Whilst most of Indonesia is getting wet weather in November, there are a couple of destinations that can still be considered ‘in season’ - namely the Moluccas and West Papua & Raja Ampat where you should still expect a little rain but also plenty of sunshine. November brings a steady increase in rain across western and central Indonesian islands. Although Java, and to a lesser extent Bali, are still clinging onto some sunshine and dry spells, so don't rule it out if you are happy to travel at the very end of shoulder season when crowds are lower but weather is less predictable.
NB: the westernmost point of Indonesia is a full 3200 miles from the eastern most tip, so it should come as no surprise that summarising the weather is not straightforward. The tables above split the ‘country’ (made up of 17,508 islands) into two regions - the western & central islands and the eastern islands (that sit to the east of the Wallace Line), however we encourage you to read the more detailed summaries below as there can be significant variations in conditions between the islands within each group.
As dry season comes to an end on the island of Java, days become overcast and cloudy with a much higher chance of rain and the odd thunderstorm especially towards the end of the month. Temperatures remain high with averages of 30°C and humidity levels begin to climb.
Rainy season has arrived on the island of Bali, although days with sunshine are not infrequent and temperatures remain warm (avg temp: 27 °C). Trekking to the summit of Mt Batur is not advisable at this time. As December approaches, so does an increased level of rainfall.
November sees the arrival of heavy rains on the island of Kalimantan, with the south and the west of the island most affected. Skies may be overcast, but the average temperature is still a very warm 27-28°C.
November tends to be the wettest month of the year across the Nusa Tenggara islands. Heavy rainfall means there is a possibility of flooded roads, especially in the remote areas of Sumba, and disruption to inter-island ferry crossings. Temperatures continue to increase (avg temp: 28-29°C): highs of 32-33°C are fairly common during the day and the evening temperature rarely drops below a warm 23°C.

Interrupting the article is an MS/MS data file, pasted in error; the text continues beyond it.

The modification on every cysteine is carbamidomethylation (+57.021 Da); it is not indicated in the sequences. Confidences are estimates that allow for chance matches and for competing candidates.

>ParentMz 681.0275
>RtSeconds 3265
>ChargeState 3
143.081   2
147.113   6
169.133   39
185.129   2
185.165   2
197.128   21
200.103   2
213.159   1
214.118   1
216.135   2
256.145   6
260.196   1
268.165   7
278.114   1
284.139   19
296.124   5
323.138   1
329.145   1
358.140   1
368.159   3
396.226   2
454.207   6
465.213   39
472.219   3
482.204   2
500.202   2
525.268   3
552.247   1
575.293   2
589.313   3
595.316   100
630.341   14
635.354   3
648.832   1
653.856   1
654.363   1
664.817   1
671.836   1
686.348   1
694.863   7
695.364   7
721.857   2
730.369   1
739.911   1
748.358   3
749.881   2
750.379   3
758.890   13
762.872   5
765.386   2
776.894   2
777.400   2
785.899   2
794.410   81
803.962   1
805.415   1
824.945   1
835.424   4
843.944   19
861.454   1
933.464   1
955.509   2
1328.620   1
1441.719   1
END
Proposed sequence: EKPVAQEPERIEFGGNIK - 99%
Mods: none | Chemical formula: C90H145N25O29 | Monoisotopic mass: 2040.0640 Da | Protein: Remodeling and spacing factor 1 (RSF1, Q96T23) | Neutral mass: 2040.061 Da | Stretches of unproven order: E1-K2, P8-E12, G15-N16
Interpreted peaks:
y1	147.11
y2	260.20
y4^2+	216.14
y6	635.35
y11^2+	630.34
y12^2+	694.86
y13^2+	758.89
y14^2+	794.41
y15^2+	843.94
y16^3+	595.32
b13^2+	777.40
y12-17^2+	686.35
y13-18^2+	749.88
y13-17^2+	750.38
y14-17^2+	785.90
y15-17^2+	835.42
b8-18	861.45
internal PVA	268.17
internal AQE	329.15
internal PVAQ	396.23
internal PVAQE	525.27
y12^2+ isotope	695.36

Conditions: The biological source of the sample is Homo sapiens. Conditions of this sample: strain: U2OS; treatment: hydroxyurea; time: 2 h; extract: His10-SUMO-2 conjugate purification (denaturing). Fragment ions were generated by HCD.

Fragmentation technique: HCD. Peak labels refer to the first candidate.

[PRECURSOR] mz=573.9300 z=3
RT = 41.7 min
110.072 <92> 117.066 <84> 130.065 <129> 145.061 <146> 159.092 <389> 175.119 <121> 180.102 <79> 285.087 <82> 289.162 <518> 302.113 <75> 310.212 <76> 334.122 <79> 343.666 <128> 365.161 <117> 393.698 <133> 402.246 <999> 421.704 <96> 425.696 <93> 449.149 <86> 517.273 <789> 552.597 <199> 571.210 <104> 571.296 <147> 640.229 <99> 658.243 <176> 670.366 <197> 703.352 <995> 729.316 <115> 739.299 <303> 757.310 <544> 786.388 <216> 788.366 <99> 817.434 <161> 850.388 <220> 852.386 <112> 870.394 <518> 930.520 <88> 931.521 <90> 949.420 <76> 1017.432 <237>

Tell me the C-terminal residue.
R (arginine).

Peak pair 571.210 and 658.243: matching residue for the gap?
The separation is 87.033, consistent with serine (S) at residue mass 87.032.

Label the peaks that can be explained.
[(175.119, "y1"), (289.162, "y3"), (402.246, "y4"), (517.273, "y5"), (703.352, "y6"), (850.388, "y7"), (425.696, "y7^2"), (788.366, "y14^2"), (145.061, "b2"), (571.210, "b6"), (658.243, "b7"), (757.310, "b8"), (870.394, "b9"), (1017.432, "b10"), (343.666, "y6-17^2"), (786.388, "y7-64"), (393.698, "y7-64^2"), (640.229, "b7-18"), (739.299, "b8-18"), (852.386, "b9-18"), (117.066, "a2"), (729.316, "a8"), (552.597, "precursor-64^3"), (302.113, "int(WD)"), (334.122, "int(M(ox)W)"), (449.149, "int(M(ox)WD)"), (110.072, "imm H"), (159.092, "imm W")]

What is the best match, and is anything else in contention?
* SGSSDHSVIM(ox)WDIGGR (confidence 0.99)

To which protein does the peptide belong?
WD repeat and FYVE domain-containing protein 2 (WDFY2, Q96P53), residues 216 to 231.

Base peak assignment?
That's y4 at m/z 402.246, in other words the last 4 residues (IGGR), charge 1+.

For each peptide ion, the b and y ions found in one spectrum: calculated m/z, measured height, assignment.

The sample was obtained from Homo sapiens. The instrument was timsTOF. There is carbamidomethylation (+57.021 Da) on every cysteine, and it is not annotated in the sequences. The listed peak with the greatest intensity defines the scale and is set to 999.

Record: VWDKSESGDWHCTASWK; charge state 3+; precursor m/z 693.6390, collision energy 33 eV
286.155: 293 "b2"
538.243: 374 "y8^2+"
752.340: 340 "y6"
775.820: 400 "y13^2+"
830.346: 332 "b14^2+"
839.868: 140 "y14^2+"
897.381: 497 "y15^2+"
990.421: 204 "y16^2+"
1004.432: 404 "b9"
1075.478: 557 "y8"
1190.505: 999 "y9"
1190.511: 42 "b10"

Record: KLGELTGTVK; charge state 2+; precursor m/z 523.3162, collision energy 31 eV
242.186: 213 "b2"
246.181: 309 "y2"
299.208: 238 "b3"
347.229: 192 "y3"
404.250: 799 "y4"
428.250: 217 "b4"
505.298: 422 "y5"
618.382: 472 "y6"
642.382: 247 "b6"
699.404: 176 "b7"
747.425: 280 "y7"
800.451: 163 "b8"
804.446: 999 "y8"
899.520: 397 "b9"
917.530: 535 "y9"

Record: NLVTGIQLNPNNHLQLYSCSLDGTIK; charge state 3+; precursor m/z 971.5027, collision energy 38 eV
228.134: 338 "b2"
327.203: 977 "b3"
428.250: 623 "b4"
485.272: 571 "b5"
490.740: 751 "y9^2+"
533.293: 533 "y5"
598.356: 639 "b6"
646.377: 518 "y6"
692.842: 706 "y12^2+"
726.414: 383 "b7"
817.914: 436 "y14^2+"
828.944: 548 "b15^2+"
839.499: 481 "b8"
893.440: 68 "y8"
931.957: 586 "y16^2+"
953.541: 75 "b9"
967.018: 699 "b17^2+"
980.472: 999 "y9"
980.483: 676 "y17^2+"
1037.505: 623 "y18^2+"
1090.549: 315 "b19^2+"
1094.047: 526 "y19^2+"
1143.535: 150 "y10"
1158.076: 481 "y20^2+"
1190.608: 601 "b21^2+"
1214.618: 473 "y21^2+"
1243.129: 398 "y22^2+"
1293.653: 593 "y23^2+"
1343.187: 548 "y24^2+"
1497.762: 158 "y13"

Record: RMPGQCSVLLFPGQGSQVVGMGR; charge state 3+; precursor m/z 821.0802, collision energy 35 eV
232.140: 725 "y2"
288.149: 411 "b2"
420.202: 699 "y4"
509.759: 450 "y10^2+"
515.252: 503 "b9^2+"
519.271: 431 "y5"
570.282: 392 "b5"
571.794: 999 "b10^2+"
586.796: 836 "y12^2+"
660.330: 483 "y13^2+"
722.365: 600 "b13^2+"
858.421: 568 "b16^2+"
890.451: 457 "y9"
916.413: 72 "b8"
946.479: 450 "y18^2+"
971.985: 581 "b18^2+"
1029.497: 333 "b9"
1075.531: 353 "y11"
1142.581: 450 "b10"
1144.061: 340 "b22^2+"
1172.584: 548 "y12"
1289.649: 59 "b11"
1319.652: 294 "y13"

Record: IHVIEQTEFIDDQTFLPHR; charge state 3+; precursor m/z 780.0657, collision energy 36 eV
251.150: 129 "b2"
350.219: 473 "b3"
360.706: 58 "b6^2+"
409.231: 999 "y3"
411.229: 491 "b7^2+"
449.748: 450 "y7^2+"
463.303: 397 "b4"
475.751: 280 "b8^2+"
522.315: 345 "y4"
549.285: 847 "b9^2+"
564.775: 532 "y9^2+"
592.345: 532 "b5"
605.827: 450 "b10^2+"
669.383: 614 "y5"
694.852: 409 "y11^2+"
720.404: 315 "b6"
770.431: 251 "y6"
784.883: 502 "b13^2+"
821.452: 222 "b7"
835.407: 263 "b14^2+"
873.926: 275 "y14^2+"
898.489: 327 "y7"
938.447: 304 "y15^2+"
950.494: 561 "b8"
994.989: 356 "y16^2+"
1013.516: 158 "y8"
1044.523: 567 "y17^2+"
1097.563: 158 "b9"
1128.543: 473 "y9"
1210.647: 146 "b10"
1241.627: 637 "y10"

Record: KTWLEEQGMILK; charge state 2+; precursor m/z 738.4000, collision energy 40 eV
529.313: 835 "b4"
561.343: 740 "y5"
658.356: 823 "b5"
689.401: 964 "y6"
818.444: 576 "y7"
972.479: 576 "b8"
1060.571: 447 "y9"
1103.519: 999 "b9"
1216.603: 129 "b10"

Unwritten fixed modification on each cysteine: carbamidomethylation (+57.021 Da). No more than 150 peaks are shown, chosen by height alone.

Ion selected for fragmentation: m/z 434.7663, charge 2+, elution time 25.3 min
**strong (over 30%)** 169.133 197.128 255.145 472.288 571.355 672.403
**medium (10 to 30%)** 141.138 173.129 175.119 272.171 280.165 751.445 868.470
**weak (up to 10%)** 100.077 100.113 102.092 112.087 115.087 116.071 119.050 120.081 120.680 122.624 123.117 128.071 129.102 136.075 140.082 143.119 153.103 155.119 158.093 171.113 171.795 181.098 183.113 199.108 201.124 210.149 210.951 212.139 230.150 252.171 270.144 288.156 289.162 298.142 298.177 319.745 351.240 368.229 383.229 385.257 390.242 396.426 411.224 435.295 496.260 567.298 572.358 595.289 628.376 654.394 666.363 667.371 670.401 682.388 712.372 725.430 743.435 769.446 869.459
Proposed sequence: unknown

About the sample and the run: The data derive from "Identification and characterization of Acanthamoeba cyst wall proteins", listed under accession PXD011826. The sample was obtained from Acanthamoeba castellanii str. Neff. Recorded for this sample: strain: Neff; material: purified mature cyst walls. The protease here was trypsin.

North Sumatra’s rainfall reaches its peak during November. Road conditions, particularly in the jungle-clad interior, can be very poor at times making journey times longer. If you're planning on visiting Bukit Luwang you'll need to be extra patient when orang-utan spotting as they prefer to shelter from the rain. Keep your ears peeled for the sound of large movement in the trees and look out for ‘nests’ high in the forest canopy. Overcast days and heavy rainfall also affects South Sumatra. Temperatures in the north cool off slightly in November, but humidity levels climb to over 80%; temperatures of 31°C & 32°C are not uncommon in the south of the island.
November sees the arrival of monsoon season across Toraja and southern Sulawesi; rainfall also increases in Manado and the north. Temperatures of 32°C can still be expected but the days are cooler as the month progresses.
Weather conditions across the Molucca islands during November are similar to conditions in October. The central islands of Ambon and Seram are enjoying the best weather in the region; whilst rainfall can be expected across the southern islands of Kei and Aru, and the northern islands of Ternate and Tidore. November is an excellent month for diving in the Banda Islands.
November is an excellent time of year to visit the islands of Raja Ampat, especially for divers as waters are calm, visibility is at its peak, and there is a greater chance of spotting manta rays at the cleaning stations. Weather conditions in Wamena and across the Baliem Valley don’t drastically change during November: showers can be expected and average daily temperatures range from 22°C in the highlands to 32°C at sea level.